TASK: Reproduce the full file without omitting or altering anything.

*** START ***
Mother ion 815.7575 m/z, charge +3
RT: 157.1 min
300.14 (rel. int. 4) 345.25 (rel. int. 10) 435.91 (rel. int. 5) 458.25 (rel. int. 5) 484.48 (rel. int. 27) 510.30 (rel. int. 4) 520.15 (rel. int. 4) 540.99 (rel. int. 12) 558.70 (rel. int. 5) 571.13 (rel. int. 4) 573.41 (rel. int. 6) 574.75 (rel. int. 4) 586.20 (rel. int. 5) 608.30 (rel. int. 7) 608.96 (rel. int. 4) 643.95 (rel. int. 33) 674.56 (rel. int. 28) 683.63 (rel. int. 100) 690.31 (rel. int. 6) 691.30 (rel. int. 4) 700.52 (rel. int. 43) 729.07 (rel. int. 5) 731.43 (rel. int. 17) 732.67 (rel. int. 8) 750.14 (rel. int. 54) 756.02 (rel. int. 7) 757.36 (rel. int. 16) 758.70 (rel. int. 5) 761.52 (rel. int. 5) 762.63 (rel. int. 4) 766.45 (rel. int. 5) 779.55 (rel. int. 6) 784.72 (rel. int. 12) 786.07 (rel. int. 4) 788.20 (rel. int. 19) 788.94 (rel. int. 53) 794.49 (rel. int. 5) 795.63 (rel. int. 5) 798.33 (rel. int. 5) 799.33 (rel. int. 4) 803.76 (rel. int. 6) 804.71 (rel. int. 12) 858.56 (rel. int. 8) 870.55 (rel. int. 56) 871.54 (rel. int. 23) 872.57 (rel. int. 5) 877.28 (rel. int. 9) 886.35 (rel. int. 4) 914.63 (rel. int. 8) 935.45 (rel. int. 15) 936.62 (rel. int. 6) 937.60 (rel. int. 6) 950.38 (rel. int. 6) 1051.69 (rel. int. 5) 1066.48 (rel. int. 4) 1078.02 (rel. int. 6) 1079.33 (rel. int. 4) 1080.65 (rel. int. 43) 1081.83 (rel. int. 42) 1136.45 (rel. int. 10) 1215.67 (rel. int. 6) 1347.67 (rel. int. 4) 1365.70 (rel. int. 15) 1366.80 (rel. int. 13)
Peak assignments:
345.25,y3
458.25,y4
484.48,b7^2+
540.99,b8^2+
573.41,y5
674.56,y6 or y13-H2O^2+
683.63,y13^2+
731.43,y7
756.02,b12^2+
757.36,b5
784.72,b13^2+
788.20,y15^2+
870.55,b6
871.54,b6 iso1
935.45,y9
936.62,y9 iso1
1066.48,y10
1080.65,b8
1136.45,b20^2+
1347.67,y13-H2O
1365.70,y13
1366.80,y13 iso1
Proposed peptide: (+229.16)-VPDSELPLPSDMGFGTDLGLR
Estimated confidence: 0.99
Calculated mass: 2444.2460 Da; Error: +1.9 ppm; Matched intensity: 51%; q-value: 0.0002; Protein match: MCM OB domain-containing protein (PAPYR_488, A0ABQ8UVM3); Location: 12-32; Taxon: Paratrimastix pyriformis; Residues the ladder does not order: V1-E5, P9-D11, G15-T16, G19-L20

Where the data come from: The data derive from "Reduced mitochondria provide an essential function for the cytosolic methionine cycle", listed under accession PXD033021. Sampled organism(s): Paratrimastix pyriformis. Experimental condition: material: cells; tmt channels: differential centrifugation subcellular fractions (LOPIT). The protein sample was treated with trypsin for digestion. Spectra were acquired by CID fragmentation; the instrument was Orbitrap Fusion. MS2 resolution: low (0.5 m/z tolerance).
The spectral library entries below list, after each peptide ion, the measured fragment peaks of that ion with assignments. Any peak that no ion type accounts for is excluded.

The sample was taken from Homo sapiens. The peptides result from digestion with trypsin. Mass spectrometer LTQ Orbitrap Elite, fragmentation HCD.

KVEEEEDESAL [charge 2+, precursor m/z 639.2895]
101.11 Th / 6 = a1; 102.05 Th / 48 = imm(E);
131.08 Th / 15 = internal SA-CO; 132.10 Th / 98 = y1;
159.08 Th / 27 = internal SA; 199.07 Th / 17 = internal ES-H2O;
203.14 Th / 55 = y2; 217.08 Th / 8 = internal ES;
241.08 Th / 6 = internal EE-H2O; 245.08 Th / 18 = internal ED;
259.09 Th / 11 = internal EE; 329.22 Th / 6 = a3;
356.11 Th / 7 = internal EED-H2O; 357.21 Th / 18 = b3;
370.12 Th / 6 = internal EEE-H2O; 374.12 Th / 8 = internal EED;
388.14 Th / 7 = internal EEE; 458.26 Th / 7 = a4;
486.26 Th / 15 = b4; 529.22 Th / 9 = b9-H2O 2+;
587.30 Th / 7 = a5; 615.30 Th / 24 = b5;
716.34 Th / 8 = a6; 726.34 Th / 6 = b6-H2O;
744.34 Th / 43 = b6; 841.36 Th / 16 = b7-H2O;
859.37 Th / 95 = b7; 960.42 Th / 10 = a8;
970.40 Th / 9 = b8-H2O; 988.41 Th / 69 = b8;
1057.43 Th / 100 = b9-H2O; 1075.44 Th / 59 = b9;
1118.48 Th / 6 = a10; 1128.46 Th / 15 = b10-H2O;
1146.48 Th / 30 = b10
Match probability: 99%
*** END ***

Mother ion 815.7575 m/z, charge +3
RT: 157.1 min
300.14 (rel. int. 4) 345.25 (rel. int. 10) 435.91 (rel. int. 5) 458.25 (rel. int. 5) 484.48 (rel. int. 27) 510.30 (rel. int. 4) 520.15 (rel. int. 4) 540.99 (rel. int. 12) 558.70 (rel. int. 5) 571.13 (rel. int. 4) 573.41 (rel. int. 6) 574.75 (rel. int. 4) 586.20 (rel. int. 5) 608.30 (rel. int. 7) 608.96 (rel. int. 4) 643.95 (rel. int. 33) 674.56 (rel. int. 28) 683.63 (rel. int. 100) 690.31 (rel. int. 6) 691.30 (rel. int. 4) 700.52 (rel. int. 43) 729.07 (rel. int. 5) 731.43 (rel. int. 17) 732.67 (rel. int. 8) 750.14 (rel. int. 54) 756.02 (rel. int. 7) 757.36 (rel. int. 16) 758.70 (rel. int. 5) 761.52 (rel. int. 5) 762.63 (rel. int. 4) 766.45 (rel. int. 5) 779.55 (rel. int. 6) 784.72 (rel. int. 12) 786.07 (rel. int. 4) 788.20 (rel. int. 19) 788.94 (rel. int. 53) 794.49 (rel. int. 5) 795.63 (rel. int. 5) 798.33 (rel. int. 5) 799.33 (rel. int. 4) 803.76 (rel. int. 6) 804.71 (rel. int. 12) 858.56 (rel. int. 8) 870.55 (rel. int. 56) 871.54 (rel. int. 23) 872.57 (rel. int. 5) 877.28 (rel. int. 9) 886.35 (rel. int. 4) 914.63 (rel. int. 8) 935.45 (rel. int. 15) 936.62 (rel. int. 6) 937.60 (rel. int. 6) 950.38 (rel. int. 6) 1051.69 (rel. int. 5) 1066.48 (rel. int. 4) 1078.02 (rel. int. 6) 1079.33 (rel. int. 4) 1080.65 (rel. int. 43) 1081.83 (rel. int. 42) 1136.45 (rel. int. 10) 1215.67 (rel. int. 6) 1347.67 (rel. int. 4) 1365.70 (rel. int. 15) 1366.80 (rel. int. 13)
Peak assignments:
345.25,y3
458.25,y4
484.48,b7^2+
540.99,b8^2+
573.41,y5
674.56,y6 or y13-H2O^2+
683.63,y13^2+
731.43,y7
756.02,b12^2+
757.36,b5
784.72,b13^2+
788.20,y15^2+
870.55,b6
871.54,b6 iso1
935.45,y9
936.62,y9 iso1
1066.48,y10
1080.65,b8
1136.45,b20^2+
1347.67,y13-H2O
1365.70,y13
1366.80,y13 iso1
Proposed peptide: (+229.16)-VPDSELPLPSDMGFGTDLGLR
Estimated confidence: 0.99
Calculated mass: 2444.2460 Da; Error: +1.9 ppm; Matched intensity: 51%; q-value: 0.0002; Protein match: MCM OB domain-containing protein (PAPYR_488, A0ABQ8UVM3); Location: 12-32; Taxon: Paratrimastix pyriformis; Residues the ladder does not order: V1-E5, P9-D11, G15-T16, G19-L20

Where the data come from: The data derive from "Reduced mitochondria provide an essential function for the cytosolic methionine cycle", listed under accession PXD033021. Sampled organism(s): Paratrimastix pyriformis. Experimental condition: material: cells; tmt channels: differential centrifugation subcellular fractions (LOPIT). The protein sample was treated with trypsin for digestion. Spectra were acquired by CID fragmentation; the instrument was Orbitrap Fusion. MS2 resolution: low (0.5 m/z tolerance).
The spectral library entries below list, after each peptide ion, the measured fragment peaks of that ion with assignments. Any peak that no ion type accounts for is excluded.

The sample was taken from Homo sapiens. The peptides result from digestion with trypsin. Mass spectrometer LTQ Orbitrap Elite, fragmentation HCD.

KVEEEEDESAL [charge 2+, precursor m/z 639.2895]
101.11 Th / 6 = a1; 102.05 Th / 48 = imm(E);
131.08 Th / 15 = internal SA-CO; 132.10 Th / 98 = y1;
159.08 Th / 27 = internal SA; 199.07 Th / 17 = internal ES-H2O;
203.14 Th / 55 = y2; 217.08 Th / 8 = internal ES;
241.08 Th / 6 = internal EE-H2O; 245.08 Th / 18 = internal ED;
259.09 Th / 11 = internal EE; 329.22 Th / 6 = a3;
356.11 Th / 7 = internal EED-H2O; 357.21 Th / 18 = b3;
370.12 Th / 6 = internal EEE-H2O; 374.12 Th / 8 = internal EED;
388.14 Th / 7 = internal EEE; 458.26 Th / 7 = a4;
486.26 Th / 15 = b4; 529.22 Th / 9 = b9-H2O 2+;
587.30 Th / 7 = a5; 615.30 Th / 24 = b5;
716.34 Th / 8 = a6; 726.34 Th / 6 = b6-H2O;
744.34 Th / 43 = b6; 841.36 Th / 16 = b7-H2O;
859.37 Th / 95 = b7; 960.42 Th / 10 = a8;
970.40 Th / 9 = b8-H2O; 988.41 Th / 69 = b8;
1057.43 Th / 100 = b9-H2O; 1075.44 Th / 59 = b9;
1118.48 Th / 6 = a10; 1128.46 Th / 15 = b10-H2O;
1146.48 Th / 30 = b10
Match probability: 99%